A few weeks ago was AlexCTF, and in that competition there was a cryptography challenge called “Many Time Secrets” with the description: “This time Fady learned from his old mistake and decided to use onetime pad as his encryption technique, but he never knew why people call it one time pad!”

The challenge then went on to give a hex encoded message what has been xor encrypted with a key. The trick here is that the same key, in this case the flag for the challenge, was used to encrypt every line. So by guessing the some of the key, which we know starts with “ALEXCTF{” we can slowly decrypt some of the message. Then by guessing the next part of the message, we can reveal more of the key. As we guess more of the message, more of the key is known. Which allows for more of the other messages to be known, which allows fore more guessing! Following through with this gives us the whole key/flag “ALEXCTF{HERE_GOES_THE_KEY}”

When I initially started working on this challenge, I found out about an attack on a one time pad that has reused a key. The attack is the many time pad attack. The setup is similar, you have a message that has been encrypted with a key. Then you have another message encrypted with the same key. However, in this case, the key is not known, and could be gibberish for all you know. So how do we recover the message? Well there is a really cool property of the xor operation that you can take advantage of when you have multiple things encrypted with the same key.

*Note: For those that do not know, ⊕ is the bitwise xor operator. This means to take the xor individually of each bit pair of the message. *

Ex. 1010 ⊕ 0111 = 1101

Let’s say you have two messages, M1 and M2, and you have a key, K. For otp encryption you would simply do

**M1 ⊕ K=Encrypted**

You would then send the encrypted text to whoever, and given that they have the key, all they have to do is

**Encrypted ⊕ K=M1**

But, when you have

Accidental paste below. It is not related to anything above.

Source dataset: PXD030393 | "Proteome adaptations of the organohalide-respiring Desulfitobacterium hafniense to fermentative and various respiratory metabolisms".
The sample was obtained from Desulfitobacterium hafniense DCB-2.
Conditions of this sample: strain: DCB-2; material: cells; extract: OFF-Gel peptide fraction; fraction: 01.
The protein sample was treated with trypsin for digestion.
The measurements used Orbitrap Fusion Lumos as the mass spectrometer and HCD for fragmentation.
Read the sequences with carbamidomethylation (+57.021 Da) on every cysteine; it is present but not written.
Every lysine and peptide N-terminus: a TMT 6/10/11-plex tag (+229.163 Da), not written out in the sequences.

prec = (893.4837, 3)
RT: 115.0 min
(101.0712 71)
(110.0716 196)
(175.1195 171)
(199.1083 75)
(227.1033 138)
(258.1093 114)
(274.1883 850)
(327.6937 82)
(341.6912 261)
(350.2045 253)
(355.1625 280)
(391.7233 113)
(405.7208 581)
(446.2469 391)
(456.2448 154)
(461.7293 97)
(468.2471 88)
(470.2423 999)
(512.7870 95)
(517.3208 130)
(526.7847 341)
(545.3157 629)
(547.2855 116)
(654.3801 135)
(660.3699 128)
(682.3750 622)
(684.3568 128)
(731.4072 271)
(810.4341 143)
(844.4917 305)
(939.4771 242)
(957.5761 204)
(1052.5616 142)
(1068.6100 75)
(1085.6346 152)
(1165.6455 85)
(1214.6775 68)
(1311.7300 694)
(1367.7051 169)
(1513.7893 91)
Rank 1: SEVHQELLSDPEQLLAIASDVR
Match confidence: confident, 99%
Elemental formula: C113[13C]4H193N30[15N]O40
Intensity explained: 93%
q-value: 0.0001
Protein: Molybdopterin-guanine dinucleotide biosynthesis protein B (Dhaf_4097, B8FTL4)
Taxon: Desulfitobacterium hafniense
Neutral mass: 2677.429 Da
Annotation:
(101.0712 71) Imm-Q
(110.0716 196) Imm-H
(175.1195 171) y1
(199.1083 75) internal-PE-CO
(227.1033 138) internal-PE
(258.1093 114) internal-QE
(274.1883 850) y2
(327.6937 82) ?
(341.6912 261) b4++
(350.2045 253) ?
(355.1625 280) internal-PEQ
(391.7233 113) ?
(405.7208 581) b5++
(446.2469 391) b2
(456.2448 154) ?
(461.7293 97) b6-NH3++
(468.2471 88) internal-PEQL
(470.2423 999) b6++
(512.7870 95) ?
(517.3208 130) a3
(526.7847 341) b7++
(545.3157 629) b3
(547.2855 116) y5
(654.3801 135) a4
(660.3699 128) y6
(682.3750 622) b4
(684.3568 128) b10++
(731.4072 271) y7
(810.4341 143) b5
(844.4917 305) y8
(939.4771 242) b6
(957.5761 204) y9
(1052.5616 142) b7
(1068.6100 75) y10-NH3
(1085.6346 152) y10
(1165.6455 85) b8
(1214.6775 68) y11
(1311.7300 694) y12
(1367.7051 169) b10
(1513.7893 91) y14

**E1 = M1 ⊕ K **and** E2 = M2 ⊕ K**

something really interesting happens. You can xor the two encrypted texts together and completely remove the key from the equation! In other words,

**E1 ⊕ E2 = M1 ⊕ K ⊕ M2 ⊕ K = M1 ⊕ M2**

We’ve completely removed the unknown key from the equation! Now if we guess part of one of the messages, we would get the corresponding part of the other message! So, for example, if you are competing in a CTF and you know the flags start with “flag{” you would be able to guess that the flag is one of the encrypted lines, then all you have to do is xor each line with the line that contains the flag and you can start guessing away to reveal the flag.

For the many time pad attack, the method of discovering the message is identical to the original challenge. However, to get to this point, additional steps are required. Now I’ll leaved you with an actual message to try out the Many time pad attack yourself! (This is a CTF challenge with one of the lines starting with “flag{“)

34 4b 2a 49 01 29 73 64 6c 66 7b 44 10 11 73 6a 4c 4d 6d 5f 61 74 25 01 4c 33 1f 78 51 1e 4a 6b 42 4e 3a 21 6c 29 7b 7a 0b 45 2a 36 2b 4c 08 79 43 69 7d 27 01 56 33 48 25 14 39 0e 23 5a 57 2a 21 65 6c 69 6d 0c 10 3f 21 6e 40 19 2a 44 60 73 2c 46 4b 7c 5e 69 5b 05 5a 6b 4f 49 2a 21 62 67 6d 3f 1c 59 35 36 2b 51 0c 6e 1c 28 69 2d 01 4c 34 5e 7f 14 19 5d 6b 4c 49 2e 75 2d 40 28 7e 05 10 2d 20 62 4f 0a 2a 5e 67 6d 6c 01 70 39 4d 6e 14 1e 41 3c 1b 48 3c 21 79 61 6d 3f 1b 55 3b 26 79 44 4d 67 55 7b 69 23 46 5d 72 1f 26 19 16 42 2a 5c 5a 7f 6f 3e 56 3f 2e 05 03 07 23 3f 45 32 67 03 3c 74 77 7e 08 32 5c 38 49

~T